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Rolex Prices Have Gone Up Once Again

As is tradition, Rolex have hiked their prices in the new year with some models being hit much harder than others....

It’s a tradition for Rolex to adjust their prices at least once a year, but this time they’ve given us the gift of a roughly 3% price hike in 2023 – at least in the U.S. However not every Rolex has been affected the same way as some models have been hit harder than others and for those special “off-menu” options, we can’t even say for sure. 

One of the hardest hit in the recent price hike is the Daytona, specifically the white gold Daytona which is up $5,400 USD (17%). The steel Daytona, hasn’t been hit as hard with just a $250 USD (1.72%) jump. 

Steel Rolex Daytona | All images credited to Robert Spankie

Popular steel sports selections have risen on average 1.6%. For example, the Submariner ref. 124060, 126610, and the Explorer II ref. 226570, are all up by $150 each. The GMT-Master II went about 1.9% but depending on your bracelet you could now be paying $10,700 USD for the Oyster, and $10,900 for the Jubilee. Barclays is reporting that these popular steel models averaged a 2.2% increase in the U.S.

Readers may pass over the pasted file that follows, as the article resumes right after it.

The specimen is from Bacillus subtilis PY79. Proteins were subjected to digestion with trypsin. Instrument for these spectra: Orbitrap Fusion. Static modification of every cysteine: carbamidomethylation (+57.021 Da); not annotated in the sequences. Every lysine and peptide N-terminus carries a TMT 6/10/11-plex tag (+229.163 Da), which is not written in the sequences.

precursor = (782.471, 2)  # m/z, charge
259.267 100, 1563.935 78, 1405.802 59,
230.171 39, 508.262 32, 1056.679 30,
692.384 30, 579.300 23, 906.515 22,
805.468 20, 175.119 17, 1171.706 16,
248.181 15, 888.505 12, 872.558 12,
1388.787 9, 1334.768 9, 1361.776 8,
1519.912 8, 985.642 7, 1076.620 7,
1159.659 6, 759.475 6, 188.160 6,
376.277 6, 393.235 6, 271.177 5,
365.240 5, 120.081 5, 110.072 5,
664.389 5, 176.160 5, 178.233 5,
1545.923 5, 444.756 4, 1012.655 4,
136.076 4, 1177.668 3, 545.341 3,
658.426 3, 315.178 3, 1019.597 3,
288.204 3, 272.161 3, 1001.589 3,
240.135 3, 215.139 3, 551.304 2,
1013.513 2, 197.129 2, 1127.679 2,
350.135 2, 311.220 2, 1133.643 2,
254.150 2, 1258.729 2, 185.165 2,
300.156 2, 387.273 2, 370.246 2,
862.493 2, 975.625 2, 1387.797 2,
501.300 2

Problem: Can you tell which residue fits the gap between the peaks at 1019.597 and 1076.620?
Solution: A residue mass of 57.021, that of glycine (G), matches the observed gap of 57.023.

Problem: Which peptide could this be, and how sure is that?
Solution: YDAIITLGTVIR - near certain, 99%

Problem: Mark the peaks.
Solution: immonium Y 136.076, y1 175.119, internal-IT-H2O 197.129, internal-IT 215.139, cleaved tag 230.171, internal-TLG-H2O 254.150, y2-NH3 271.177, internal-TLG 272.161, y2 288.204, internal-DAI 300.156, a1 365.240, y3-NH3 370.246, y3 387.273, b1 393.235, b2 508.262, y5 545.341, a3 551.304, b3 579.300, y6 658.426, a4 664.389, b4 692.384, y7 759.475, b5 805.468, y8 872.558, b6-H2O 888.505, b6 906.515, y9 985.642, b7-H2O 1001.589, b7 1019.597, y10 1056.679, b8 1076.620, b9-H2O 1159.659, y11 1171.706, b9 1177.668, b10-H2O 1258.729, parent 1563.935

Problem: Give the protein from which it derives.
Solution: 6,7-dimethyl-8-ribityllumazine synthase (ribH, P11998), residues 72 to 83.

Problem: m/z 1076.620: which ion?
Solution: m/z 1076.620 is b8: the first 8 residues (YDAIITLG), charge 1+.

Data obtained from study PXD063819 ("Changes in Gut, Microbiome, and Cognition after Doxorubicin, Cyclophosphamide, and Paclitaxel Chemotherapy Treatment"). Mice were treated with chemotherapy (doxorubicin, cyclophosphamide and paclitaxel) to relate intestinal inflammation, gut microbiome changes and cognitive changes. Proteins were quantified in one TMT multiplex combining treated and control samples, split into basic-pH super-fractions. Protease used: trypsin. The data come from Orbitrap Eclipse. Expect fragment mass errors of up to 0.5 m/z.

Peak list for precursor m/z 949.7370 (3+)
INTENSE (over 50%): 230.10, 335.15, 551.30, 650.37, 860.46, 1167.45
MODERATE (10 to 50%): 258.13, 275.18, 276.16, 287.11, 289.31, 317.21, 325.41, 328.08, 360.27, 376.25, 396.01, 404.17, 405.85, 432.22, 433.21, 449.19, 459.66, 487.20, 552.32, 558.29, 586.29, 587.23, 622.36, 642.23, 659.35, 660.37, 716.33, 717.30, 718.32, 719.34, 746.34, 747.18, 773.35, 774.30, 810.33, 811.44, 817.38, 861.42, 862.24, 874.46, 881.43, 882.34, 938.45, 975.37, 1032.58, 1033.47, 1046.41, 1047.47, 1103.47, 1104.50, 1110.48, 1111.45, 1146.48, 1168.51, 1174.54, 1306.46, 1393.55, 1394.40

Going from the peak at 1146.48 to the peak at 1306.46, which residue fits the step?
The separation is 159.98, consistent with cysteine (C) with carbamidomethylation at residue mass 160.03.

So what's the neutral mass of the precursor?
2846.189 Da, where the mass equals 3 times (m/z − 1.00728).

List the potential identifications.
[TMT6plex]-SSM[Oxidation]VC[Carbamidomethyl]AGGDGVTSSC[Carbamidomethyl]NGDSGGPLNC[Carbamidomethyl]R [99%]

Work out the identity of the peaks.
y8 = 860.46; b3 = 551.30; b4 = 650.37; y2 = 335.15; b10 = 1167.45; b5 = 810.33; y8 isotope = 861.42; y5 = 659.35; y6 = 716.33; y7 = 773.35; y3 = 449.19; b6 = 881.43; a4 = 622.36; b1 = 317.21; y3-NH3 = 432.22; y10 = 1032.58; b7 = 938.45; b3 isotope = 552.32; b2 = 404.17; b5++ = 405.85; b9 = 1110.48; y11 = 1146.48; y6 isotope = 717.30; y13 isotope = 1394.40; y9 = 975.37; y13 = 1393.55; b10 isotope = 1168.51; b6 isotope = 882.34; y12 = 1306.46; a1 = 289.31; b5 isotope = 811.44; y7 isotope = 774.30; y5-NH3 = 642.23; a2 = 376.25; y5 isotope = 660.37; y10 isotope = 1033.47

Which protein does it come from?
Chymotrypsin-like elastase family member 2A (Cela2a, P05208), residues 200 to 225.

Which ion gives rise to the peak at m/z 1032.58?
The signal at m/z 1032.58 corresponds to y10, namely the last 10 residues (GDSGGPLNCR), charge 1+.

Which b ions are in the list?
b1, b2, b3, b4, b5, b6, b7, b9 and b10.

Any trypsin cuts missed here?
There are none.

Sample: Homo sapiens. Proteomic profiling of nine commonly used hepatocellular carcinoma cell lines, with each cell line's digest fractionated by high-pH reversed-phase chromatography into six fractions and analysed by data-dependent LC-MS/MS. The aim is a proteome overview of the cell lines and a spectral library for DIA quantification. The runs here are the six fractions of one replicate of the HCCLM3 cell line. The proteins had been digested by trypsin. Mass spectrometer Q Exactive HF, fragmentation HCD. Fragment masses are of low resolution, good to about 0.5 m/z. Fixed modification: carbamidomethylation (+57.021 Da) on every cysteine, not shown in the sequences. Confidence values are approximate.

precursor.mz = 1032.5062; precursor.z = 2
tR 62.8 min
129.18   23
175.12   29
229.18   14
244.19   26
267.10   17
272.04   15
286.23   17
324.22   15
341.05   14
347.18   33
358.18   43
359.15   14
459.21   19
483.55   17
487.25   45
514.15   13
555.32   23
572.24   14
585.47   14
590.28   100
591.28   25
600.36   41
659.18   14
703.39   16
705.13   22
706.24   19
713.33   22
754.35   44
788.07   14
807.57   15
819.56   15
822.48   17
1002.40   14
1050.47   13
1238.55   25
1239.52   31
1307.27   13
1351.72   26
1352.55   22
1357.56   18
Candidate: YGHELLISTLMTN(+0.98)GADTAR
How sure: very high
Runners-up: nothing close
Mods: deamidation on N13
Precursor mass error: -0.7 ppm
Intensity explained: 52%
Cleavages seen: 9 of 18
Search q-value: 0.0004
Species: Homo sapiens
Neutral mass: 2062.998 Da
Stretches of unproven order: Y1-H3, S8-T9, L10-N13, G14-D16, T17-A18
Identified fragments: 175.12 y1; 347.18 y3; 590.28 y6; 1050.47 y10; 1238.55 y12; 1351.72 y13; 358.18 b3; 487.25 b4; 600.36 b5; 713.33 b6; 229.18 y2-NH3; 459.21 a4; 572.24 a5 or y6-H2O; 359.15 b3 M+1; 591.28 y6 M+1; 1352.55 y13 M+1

These price increases aren’t surprising given global inflation and the rising cost of materials. Last year Rolex increased the price of the Daytona by 10.6% from $13,150 USD to $14,550 USD and we all thought that was steep. 2023’s 17% price hike makes 2022’s seem reasonable by comparison. 

Not everything went up in price, as Yacht Master models received a *huge* $50 USD decrease. Not much but it is something. 

This isn’t limited to the U.S. either as the U.K has experienced a somewhat less severe price hike average around 2.5%. The white-gold Day-Date ref. 228239 received the largest jump of 11.3% going from £31,450 to £35,000. 

Credit: WatchPro

It seems that white gold models have been affected the most with one possible explanation being the Russian invasion of Ukraine. Russia is a major producer of gold and amidst the wider pullback of financial links with the country, entities such as the London Bullion Market Association have suspended all six Russian gold and silver refineries. This no doubt is having an effect on global supply chains of precious metals. 

However, this doesn’t explain the steel models going up in price. One theory suggests that these increases bring the MSRP closer to grey market prices in order to disincentivise flippers. Whether this will work is unclear, but it isn’t the only thing that Rolex have done to combat this. The launch of the “Certified Pre-Owned” program was Rolex’s effort to curb the secondary market but given that those prices are well-above those in the secondary market, it seems clear that this might not work out as hoped. 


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